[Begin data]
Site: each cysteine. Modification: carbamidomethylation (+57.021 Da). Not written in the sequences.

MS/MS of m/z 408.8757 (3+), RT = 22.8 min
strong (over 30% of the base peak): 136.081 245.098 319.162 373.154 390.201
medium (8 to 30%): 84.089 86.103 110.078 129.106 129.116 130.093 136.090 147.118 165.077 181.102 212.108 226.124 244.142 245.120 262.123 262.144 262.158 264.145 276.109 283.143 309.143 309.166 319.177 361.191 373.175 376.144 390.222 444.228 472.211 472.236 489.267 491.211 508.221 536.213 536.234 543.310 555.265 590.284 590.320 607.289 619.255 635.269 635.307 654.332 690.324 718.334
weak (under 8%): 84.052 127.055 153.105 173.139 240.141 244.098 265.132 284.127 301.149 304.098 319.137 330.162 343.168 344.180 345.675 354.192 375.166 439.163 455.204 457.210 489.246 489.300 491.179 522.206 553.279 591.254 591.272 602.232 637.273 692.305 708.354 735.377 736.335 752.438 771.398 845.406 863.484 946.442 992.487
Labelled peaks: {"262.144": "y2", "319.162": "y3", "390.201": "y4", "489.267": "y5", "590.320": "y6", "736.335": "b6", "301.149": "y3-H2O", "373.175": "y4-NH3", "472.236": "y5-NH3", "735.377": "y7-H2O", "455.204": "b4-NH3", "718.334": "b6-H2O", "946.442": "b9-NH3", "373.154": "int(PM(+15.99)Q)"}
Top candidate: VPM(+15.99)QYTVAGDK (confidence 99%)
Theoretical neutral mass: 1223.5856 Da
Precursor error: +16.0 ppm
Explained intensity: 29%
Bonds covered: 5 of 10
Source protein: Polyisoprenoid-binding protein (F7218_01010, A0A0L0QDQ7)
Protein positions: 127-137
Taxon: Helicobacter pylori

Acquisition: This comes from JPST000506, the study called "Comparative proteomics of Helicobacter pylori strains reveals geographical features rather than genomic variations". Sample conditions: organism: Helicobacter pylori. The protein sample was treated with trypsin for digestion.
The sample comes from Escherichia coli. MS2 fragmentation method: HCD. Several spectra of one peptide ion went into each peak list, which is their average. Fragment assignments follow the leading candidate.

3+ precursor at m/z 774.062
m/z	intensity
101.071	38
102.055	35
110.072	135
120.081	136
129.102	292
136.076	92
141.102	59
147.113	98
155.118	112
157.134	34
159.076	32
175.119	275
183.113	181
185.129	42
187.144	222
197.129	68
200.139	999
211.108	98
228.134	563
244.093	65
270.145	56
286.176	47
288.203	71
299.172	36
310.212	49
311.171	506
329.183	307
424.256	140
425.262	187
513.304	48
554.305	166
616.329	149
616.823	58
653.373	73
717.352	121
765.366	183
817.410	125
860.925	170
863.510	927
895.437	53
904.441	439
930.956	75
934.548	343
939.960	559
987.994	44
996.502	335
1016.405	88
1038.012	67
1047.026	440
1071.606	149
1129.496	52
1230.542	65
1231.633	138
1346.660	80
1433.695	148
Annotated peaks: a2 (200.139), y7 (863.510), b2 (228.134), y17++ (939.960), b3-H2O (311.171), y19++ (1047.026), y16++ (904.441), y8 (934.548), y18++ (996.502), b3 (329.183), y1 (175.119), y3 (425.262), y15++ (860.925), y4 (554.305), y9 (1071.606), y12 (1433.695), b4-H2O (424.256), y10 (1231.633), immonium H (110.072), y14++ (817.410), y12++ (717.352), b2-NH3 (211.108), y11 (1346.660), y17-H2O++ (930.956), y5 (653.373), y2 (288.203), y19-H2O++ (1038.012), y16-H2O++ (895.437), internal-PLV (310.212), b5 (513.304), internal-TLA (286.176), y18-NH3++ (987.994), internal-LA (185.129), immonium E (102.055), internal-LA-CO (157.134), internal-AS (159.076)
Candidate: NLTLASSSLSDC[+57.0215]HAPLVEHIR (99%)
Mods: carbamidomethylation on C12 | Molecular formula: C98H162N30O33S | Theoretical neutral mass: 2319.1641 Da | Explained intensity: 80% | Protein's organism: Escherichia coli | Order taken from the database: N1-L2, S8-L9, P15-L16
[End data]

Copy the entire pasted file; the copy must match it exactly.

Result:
Site: each cysteine. Modification: carbamidomethylation (+57.021 Da). Not written in the sequences.

MS/MS of m/z 408.8757 (3+), RT = 22.8 min
strong (over 30% of the base peak): 136.081 245.098 319.162 373.154 390.201
medium (8 to 30%): 84.089 86.103 110.078 129.106 129.116 130.093 136.090 147.118 165.077 181.102 212.108 226.124 244.142 245.120 262.123 262.144 262.158 264.145 276.109 283.143 309.143 309.166 319.177 361.191 373.175 376.144 390.222 444.228 472.211 472.236 489.267 491.211 508.221 536.213 536.234 543.310 555.265 590.284 590.320 607.289 619.255 635.269 635.307 654.332 690.324 718.334
weak (under 8%): 84.052 127.055 153.105 173.139 240.141 244.098 265.132 284.127 301.149 304.098 319.137 330.162 343.168 344.180 345.675 354.192 375.166 439.163 455.204 457.210 489.246 489.300 491.179 522.206 553.279 591.254 591.272 602.232 637.273 692.305 708.354 735.377 736.335 752.438 771.398 845.406 863.484 946.442 992.487
Labelled peaks: {"262.144": "y2", "319.162": "y3", "390.201": "y4", "489.267": "y5", "590.320": "y6", "736.335": "b6", "301.149": "y3-H2O", "373.175": "y4-NH3", "472.236": "y5-NH3", "735.377": "y7-H2O", "455.204": "b4-NH3", "718.334": "b6-H2O", "946.442": "b9-NH3", "373.154": "int(PM(+15.99)Q)"}
Top candidate: VPM(+15.99)QYTVAGDK (confidence 99%)
Theoretical neutral mass: 1223.5856 Da
Precursor error: +16.0 ppm
Explained intensity: 29%
Bonds covered: 5 of 10
Source protein: Polyisoprenoid-binding protein (F7218_01010, A0A0L0QDQ7)
Protein positions: 127-137
Taxon: Helicobacter pylori

Acquisition: This comes from JPST000506, the study called "Comparative proteomics of Helicobacter pylori strains reveals geographical features rather than genomic variations". Sample conditions: organism: Helicobacter pylori. The protein sample was treated with trypsin for digestion.
The sample comes from Escherichia coli. MS2 fragmentation method: HCD. Several spectra of one peptide ion went into each peak list, which is their average. Fragment assignments follow the leading candidate.

3+ precursor at m/z 774.062
m/z	intensity
101.071	38
102.055	35
110.072	135
120.081	136
129.102	292
136.076	92
141.102	59
147.113	98
155.118	112
157.134	34
159.076	32
175.119	275
183.113	181
185.129	42
187.144	222
197.129	68
200.139	999
211.108	98
228.134	563
244.093	65
270.145	56
286.176	47
288.203	71
299.172	36
310.212	49
311.171	506
329.183	307
424.256	140
425.262	187
513.304	48
554.305	166
616.329	149
616.823	58
653.373	73
717.352	121
765.366	183
817.410	125
860.925	170
863.510	927
895.437	53
904.441	439
930.956	75
934.548	343
939.960	559
987.994	44
996.502	335
1016.405	88
1038.012	67
1047.026	440
1071.606	149
1129.496	52
1230.542	65
1231.633	138
1346.660	80
1433.695	148
Annotated peaks: a2 (200.139), y7 (863.510), b2 (228.134), y17++ (939.960), b3-H2O (311.171), y19++ (1047.026), y16++ (904.441), y8 (934.548), y18++ (996.502), b3 (329.183), y1 (175.119), y3 (425.262), y15++ (860.925), y4 (554.305), y9 (1071.606), y12 (1433.695), b4-H2O (424.256), y10 (1231.633), immonium H (110.072), y14++ (817.410), y12++ (717.352), b2-NH3 (211.108), y11 (1346.660), y17-H2O++ (930.956), y5 (653.373), y2 (288.203), y19-H2O++ (1038.012), y16-H2O++ (895.437), internal-PLV (310.212), b5 (513.304), internal-TLA (286.176), y18-NH3++ (987.994), internal-LA (185.129), immonium E (102.055), internal-LA-CO (157.134), internal-AS (159.076)
Candidate: NLTLASSSLSDC[+57.0215]HAPLVEHIR (99%)
Mods: carbamidomethylation on C12 | Molecular formula: C98H162N30O33S | Theoretical neutral mass: 2319.1641 Da | Explained intensity: 80% | Protein's organism: Escherichia coli | Order taken from the database: N1-L2, S8-L9, P15-L16